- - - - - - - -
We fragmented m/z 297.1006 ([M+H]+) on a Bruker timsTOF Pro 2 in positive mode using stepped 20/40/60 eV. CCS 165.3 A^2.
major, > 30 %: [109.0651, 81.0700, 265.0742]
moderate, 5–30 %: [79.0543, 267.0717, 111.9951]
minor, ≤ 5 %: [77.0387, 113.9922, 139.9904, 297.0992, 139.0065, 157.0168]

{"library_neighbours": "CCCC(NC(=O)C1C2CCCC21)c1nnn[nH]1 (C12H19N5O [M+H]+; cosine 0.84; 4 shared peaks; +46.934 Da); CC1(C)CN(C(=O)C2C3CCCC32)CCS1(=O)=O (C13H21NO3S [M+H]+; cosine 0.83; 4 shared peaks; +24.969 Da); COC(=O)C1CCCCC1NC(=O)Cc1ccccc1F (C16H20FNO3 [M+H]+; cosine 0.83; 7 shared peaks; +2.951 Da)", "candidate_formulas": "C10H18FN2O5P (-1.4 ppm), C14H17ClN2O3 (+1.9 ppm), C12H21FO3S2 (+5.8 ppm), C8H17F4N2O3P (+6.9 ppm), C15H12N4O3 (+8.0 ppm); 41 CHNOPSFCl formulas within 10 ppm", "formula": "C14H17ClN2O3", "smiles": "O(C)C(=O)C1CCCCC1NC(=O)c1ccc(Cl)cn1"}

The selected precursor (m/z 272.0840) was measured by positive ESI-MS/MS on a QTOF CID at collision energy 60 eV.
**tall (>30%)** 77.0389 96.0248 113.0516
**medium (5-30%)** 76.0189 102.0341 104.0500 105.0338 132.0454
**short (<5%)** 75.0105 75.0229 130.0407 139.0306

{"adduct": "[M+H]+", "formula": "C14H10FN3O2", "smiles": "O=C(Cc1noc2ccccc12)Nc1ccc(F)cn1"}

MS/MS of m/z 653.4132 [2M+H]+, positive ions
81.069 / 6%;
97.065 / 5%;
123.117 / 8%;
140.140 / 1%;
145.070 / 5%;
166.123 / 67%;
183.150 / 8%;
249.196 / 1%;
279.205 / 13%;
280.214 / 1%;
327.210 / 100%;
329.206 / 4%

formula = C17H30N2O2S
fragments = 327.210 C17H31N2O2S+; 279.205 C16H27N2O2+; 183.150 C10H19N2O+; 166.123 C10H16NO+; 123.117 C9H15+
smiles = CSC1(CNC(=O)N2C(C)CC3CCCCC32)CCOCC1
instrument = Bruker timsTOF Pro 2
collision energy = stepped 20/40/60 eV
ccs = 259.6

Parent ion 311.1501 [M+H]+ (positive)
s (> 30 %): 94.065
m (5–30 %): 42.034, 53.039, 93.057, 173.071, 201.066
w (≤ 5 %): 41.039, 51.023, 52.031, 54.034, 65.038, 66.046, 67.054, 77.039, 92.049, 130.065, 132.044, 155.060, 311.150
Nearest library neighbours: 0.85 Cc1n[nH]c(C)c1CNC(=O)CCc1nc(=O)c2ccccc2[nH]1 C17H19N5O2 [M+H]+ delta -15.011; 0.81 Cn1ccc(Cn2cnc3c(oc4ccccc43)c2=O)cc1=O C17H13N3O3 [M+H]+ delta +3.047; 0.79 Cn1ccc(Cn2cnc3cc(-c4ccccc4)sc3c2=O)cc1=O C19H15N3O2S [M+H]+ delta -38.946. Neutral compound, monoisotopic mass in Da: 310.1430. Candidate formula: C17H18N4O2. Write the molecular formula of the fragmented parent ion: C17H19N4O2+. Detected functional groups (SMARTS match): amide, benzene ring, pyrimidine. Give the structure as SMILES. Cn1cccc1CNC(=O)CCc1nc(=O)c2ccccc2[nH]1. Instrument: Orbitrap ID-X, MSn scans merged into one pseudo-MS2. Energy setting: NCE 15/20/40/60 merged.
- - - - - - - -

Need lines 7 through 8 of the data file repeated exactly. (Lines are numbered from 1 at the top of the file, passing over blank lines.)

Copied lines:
**tall (>30%)** 77.0389 96.0248 113.0516
**medium (5-30%)** 76.0189 102.0341 104.0500 105.0338 132.0454